Case study: Iraqi refugees

The vast majority of Iraqi refugees currently in Jordan and Syria have settled in cities, both because they come from urban areas and because this is where they can access social networks, housing and services. Although it is the middle class with, on the whole, a high level of education and expectations in terms of services, livelihoods and futures that has left Iraq, there are sharp economic discrepancies between various categories of middle-class Iraqi refugees, and these impact directly on their access to security, livelihoods and mobility in their host countries. In both countries, those who lack social connections and are denied residence have pressing needs particularly in terms of livelihoods. This is because, as their displacement has continued, the difficulty of obtaining regular and sufficient income in the host country has impoverished many. Many of them survive on remittances sent from Iraq or distant countries of asylum or emigration.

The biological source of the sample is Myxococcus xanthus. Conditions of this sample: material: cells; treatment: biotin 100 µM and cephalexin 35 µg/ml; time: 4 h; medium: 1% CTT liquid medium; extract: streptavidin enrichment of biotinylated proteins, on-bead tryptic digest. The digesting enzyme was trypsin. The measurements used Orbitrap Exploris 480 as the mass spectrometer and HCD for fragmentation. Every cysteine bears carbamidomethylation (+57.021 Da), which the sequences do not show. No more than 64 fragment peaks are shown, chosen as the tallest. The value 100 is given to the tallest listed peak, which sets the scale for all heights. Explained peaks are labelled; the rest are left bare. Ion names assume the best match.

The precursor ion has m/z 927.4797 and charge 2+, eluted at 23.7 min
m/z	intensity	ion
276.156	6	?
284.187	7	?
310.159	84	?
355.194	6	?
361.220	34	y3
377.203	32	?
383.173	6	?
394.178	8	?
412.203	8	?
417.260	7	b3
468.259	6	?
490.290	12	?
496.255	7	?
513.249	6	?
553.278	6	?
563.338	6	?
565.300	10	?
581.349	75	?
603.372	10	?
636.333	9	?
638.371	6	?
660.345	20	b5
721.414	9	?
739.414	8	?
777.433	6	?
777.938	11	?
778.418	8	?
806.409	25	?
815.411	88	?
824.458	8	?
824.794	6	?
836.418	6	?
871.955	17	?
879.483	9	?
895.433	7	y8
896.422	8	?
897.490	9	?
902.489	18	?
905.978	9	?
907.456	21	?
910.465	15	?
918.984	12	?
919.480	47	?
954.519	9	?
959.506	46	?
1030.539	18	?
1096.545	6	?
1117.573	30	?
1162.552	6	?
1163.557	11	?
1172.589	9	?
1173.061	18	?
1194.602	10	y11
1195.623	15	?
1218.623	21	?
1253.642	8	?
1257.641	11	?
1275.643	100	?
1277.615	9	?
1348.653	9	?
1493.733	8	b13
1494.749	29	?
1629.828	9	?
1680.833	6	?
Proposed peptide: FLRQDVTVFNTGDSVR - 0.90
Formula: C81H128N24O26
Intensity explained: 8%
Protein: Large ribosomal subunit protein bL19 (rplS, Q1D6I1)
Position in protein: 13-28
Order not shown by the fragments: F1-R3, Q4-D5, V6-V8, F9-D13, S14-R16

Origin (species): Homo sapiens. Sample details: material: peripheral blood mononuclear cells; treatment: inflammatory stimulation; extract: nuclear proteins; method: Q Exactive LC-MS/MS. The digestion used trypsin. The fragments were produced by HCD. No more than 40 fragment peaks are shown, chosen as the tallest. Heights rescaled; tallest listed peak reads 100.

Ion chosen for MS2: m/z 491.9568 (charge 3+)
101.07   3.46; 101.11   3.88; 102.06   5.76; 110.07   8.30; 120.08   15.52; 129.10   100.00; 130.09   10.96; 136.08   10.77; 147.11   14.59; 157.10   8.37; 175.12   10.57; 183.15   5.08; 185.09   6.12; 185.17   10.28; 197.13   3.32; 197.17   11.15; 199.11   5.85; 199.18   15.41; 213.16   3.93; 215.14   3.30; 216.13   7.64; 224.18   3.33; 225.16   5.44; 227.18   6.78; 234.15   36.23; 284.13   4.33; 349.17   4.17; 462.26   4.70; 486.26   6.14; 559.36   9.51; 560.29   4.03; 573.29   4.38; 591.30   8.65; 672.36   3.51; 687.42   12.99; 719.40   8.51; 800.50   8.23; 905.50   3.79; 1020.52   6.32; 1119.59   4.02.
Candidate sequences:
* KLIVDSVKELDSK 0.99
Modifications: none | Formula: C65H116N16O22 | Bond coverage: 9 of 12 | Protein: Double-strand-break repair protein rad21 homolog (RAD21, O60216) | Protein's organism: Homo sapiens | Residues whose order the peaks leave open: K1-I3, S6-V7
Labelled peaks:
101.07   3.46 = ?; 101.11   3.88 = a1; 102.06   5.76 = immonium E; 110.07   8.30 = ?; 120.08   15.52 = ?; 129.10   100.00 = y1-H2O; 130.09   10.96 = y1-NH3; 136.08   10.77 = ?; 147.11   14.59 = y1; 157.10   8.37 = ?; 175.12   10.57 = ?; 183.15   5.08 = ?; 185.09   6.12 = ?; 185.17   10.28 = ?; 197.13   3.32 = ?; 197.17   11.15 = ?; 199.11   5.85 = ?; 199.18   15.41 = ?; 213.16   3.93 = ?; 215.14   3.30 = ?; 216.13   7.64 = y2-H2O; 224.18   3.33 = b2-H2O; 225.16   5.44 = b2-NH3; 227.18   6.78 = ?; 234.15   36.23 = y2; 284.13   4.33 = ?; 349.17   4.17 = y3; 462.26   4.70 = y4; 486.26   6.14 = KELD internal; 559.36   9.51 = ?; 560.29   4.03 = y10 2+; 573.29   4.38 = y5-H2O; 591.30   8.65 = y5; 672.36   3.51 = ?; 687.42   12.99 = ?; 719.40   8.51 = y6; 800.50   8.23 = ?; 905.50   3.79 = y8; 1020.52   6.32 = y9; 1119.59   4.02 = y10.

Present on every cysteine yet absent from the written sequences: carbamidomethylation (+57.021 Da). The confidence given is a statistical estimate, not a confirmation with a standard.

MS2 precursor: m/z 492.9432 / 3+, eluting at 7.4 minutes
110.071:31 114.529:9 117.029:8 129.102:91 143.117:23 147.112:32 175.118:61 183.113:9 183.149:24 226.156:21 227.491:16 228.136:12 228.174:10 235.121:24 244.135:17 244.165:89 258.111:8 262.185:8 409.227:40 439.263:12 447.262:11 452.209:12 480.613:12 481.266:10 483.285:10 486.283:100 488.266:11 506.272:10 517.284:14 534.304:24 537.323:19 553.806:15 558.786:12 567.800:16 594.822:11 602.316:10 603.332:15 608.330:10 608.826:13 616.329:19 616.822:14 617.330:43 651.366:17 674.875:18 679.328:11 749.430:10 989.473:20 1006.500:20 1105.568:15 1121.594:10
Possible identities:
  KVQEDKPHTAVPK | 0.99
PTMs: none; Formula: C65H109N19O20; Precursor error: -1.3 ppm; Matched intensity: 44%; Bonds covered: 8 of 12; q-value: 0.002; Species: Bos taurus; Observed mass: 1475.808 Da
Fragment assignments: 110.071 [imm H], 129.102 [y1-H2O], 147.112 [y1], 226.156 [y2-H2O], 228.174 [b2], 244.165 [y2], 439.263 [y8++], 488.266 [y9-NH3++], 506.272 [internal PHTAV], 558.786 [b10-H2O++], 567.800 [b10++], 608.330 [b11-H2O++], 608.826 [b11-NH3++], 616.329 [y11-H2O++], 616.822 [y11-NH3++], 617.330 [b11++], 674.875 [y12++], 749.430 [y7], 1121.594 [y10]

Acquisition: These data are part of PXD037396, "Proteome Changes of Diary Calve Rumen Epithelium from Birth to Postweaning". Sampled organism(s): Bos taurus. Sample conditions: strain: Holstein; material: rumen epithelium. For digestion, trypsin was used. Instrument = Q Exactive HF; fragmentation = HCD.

Neither Syria nor Jordan is signatory to the 1951 Refugee Convention and its Protocols, nor do they have a domestic asylum regime. Iraqis are considered as migrants who can access residence rights either as holders of capital (by investing or buying properties) or by securing an employment contract. But a large number of refugees have not been able to claim residency through these channels because the level of investment required is high, and because formal work markets are limited. Provided that they have entered the country legally, these refugees are not viewed as illegal migrants but as ‘temporary guests’ with no legal residence rights, nor the right to work. This regime of toleration (not unlike the situation of undocumented migrants in a number of liberal countries in the West) provides access to a number of basic health and educational services and offers a relative degree of safety. Only in serious security cases have Syria and Jordan been reported to expel Iraqis back to Iraq. Although this de facto discretionary toleration is not legally binding, inter-Arab politics make it extremely unlikely that it would be revoked unilaterally.